Channing Tatum’s 10 best performances – ranked!

10. She’s the Man (2006)

In 2006, Channing Tatum broke out as a body-popping bad boy in the street dance movie Step Up, an ideal showcase for the limber skills he had honed while working as a stripper. But the same year this goofy boarding-school comedy – a loose adaptation of Twelfth Night, with Amanda Bynes disguised as a dude – helped to cement his future brand. As jacked soccer jock Duke, you might assume Tatum would be a sexist lug. Instead, he stands out as a sensitive confidant who can also land a serious scissor-kick.

9. Logan Lucky (2017)

Alabama-born, Florida-raised Tatum can play an authentic redneck when required, and there is a lot of southern-fried flavour to this North Carolina-set heist comedy directed by his Magic Mike collaborator, Steven Soderbergh. Tatum’s laid-off construction worker cooks up an audacious plan to rip off a Nascar race with the help of his brother (Adam Driver) and an oddball safecracker (Daniel Craig). Craig’s proto-Benoit Blanc/Foghorn Leghorn performance got the headlines, but Tatum sturdily carries the film.

8. The Book of Life (2014)

Tatum is the voice of beefy braggart Joaquin in the animated tale The Book of Life.
Tatum is the voice of beefy braggart Joaquin in the animated tale The Book of Life. Photograph: Everett Collection Inc/Alamy

From the yeti comedy Smallfoot to his recurring role as Superman in various Lego movies, voiceover work has been a reliable Tatum sideline. In this visually inventive Mexican fable he is a beefy braggart vying with Diego Luna for the love of Zoe Saldana. While audiences are supposed to side with Luna’s heartsick mariachi, it is hard not to be charmed by a hero so self-involved that he yells his own name as a battle cry: “JOAQUIN!”

7. Dog (2022)

With his strapping physique and buzzcut, Tatum has played soldiers throughout his screen career, from desertion drama Stop-Loss to the crappy GI Joe franchise. For his recent directorial debut, he cast himself as an injured staff sergeant so desperate to rejoin his old unit that he agrees to ferry a traumatised military dog cross-country for a comrade’s funeral. By the end of their journey, you want to adopt them both.

6. Hail, Caesar! (2016)

Long before the current rash of love letters to film-making, the Coen brothers delivered this dizzying Hollywood farce populated by a murderer’s row of talent including George Clooney, Scarlett Johansson and Tilda Swinton (twice). As a Gene Kelly-style hoofer with a dark secret, Tatum gets a show-stopping musical number but is also the architect of one of the film’s biggest laughs (it involves a submarine, a lapdog and a bag of ransom cash).

5. Fighting (2009)

He looks great in a vest so it feels as if Tatum should be a natural action star. Yet somehow test balloons such as president-saving, shoot-em-up White House Down and sci-fi souffle Jupiter Ascending never seemed to connect with audiences. This early bare-knuckle effort – one of three collaborations with writer-director Dito Montiel – is scrappy enough to feel authentic, as Tatum roughhouses his way through the NYC fight scene under the nervy tutelage of Terrence Howard.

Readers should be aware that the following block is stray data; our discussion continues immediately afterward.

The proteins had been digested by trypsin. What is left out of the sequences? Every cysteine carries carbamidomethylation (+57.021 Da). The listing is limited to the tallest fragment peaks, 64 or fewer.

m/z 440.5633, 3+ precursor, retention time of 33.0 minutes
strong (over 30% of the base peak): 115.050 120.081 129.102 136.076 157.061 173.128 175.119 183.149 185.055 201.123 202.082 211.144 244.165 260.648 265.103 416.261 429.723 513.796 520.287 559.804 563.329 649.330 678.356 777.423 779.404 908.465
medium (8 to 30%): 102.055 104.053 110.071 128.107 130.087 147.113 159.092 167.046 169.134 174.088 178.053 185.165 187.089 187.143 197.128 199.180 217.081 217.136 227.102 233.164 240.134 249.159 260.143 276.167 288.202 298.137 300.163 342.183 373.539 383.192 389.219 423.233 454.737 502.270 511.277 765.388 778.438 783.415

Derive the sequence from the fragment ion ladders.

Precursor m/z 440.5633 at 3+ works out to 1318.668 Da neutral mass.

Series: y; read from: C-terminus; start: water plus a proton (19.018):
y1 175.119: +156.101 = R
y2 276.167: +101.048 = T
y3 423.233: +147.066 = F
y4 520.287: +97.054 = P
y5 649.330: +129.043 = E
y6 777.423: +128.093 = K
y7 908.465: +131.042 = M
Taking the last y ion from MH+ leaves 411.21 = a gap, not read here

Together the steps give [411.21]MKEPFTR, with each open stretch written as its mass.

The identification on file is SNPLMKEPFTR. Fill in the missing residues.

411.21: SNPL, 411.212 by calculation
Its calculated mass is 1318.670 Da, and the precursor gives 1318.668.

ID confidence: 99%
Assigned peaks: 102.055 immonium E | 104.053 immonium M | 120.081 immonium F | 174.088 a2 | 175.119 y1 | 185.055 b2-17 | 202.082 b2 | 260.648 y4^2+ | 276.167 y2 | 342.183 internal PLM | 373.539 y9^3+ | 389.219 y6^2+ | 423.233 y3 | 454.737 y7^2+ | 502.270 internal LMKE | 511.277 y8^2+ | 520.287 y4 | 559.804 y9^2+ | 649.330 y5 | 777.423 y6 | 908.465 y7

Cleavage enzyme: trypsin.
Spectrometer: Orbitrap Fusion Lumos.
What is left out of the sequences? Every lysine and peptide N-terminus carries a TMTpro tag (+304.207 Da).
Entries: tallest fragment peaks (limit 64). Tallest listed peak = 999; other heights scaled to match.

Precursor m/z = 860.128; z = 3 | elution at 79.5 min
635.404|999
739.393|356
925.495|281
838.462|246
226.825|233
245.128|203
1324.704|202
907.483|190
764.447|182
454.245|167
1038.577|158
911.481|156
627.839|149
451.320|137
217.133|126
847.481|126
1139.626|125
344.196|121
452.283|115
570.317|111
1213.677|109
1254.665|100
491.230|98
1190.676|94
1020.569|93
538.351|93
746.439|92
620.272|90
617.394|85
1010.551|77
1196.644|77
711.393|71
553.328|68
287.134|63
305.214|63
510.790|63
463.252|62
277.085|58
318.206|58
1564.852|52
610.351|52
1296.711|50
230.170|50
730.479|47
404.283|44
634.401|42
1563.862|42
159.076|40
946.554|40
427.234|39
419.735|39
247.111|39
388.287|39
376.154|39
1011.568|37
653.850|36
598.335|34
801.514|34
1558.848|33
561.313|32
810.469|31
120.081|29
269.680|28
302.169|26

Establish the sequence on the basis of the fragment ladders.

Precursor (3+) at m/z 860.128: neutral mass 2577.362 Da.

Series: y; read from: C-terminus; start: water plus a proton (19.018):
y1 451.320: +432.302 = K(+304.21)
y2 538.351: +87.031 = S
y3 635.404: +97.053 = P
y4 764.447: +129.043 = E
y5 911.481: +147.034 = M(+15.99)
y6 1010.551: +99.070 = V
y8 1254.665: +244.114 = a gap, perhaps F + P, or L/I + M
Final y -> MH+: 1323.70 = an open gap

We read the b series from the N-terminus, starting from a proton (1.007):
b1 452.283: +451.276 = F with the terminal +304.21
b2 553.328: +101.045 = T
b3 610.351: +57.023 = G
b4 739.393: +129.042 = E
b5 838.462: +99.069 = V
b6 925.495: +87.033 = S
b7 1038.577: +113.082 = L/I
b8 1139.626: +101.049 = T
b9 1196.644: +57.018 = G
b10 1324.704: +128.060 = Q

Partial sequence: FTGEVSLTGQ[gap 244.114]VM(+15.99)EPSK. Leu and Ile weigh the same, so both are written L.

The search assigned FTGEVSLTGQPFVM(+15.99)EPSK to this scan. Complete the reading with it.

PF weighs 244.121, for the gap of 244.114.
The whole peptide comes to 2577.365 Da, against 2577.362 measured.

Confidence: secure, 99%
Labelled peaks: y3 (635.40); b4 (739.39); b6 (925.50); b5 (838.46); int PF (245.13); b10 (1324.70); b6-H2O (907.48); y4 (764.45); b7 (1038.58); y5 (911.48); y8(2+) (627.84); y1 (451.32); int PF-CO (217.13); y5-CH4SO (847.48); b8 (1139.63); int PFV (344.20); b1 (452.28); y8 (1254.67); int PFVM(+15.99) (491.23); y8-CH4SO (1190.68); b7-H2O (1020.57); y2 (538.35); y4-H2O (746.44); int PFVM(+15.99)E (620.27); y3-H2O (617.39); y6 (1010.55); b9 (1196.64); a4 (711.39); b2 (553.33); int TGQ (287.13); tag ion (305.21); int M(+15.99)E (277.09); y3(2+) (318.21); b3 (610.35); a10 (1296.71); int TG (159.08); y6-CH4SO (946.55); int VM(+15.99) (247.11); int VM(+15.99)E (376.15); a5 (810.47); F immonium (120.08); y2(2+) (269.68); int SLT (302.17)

4. Foxcatcher (2014)

Steve Carell and his prosthetic conk got the Oscar attention but this 1980s-set true crime tale – revolving around creepy philanthropist John du Pont’s hands-on attempts to mould an Olympic wrestling squad – would never get off the ground were it not for Tatum’s burdened performance at the centre. As a desperate former champ looking for direction, Tatum holds his own in a chilly, upsetting psychodrama.

3. The Lost City (2022)

“How could I be embarrassed about something that makes people this happy?” muses hunky romance novel cover model Alan, AKA Dash (Tatum). Similarly this Romancing the Stone-style jungle adventure is a masterclass in giving people what they want. It steers hard into its star’s sleepy-eyed himbo brand and gets a lot of comedic mileage out of a neck pillow as the lovestruck Dash rushes to rescue widowed author Sandra Bullock from the clutches of Daniel Radcliffe’s diabolical billionaire.

2. 22 Jump Street (2014)

Tatum and his 21 Jump Street bro Jonah Hill reunite for this enjoyably daft action comedy follow-up which, in the typically meta style of Lego Movie directors Phil Lord and Christopher Miller, endlessly pokes fun at lazy sequels. If Tatum’s undercover cop, Jenko, struggled when infiltrating high school in the original, he is on much surer ground at college, bonding with dimbulb quarterback Zook (Wyatt Russell) and cracking open beer bottles with his biceps, eye, ear and (it is heavily implied) penis.

1. Magic Mike XXL (2015)

A stripper with a heart of gold and buns of steel, Magic Mike will always be Tatum’s signature role, not least because it is based on his own formative experiences in showbiz. For all the franchise’s horny razzle-dazzle, the first film now seems surprisingly downbeat, while the imminent threequel is a London-set victory lap that cedes much of the spotlight to Salma Hayek. The middle instalment – a shaggy US road trip with a likable gang of muscled hunks stuffed into a converted food truck – is a laid-back, low-stakes pleasure. Amid a stack of impressive dance scenes, watching wannabe furniture restorer Mike rediscovering his mojo in real time when Ginuwine’s sex jam Pony comes on his workshop radio is cinema at its slinkiest.

• Magic Mike’s Last Dance is released on 9 February in Australia and 10 February in the US and UK.